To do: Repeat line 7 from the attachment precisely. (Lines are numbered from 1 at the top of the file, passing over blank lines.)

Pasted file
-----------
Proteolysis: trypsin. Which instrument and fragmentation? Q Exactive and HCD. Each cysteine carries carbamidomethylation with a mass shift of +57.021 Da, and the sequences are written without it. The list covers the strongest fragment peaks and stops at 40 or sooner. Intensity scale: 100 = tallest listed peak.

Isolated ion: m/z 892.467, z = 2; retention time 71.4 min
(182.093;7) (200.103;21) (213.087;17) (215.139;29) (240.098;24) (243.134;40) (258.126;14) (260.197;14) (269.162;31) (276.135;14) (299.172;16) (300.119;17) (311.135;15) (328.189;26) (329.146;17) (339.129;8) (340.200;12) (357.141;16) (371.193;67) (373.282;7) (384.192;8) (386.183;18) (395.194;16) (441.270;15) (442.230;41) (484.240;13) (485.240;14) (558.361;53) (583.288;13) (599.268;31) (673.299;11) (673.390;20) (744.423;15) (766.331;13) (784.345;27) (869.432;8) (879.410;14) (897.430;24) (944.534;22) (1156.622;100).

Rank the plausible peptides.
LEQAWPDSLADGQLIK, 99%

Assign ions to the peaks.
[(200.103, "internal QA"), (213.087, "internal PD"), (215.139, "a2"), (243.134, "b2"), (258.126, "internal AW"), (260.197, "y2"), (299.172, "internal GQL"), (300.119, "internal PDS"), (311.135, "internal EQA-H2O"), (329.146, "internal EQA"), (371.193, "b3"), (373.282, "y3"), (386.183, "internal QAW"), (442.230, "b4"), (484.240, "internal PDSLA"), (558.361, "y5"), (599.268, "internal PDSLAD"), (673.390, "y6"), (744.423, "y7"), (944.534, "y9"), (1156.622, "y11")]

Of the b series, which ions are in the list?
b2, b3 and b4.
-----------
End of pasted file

[(200.103, "internal QA"), (213.087, "internal PD"), (215.139, "a2"), (243.134, "b2"), (258.126, "internal AW"), (260.197, "y2"), (299.172, "internal GQL"), (300.119, "internal PDS"), (311.135, "internal EQA-H2O"), (329.146, "internal EQA"), (371.193, "b3"), (373.282, "y3"), (386.183, "internal QAW"), (442.230, "b4"), (484.240, "internal PDSLA"), (558.361, "y5"), (599.268, "internal PDSLAD"), (673.390, "y6"), (744.423, "y7"), (944.534, "y9"), (1156.622, "y11")]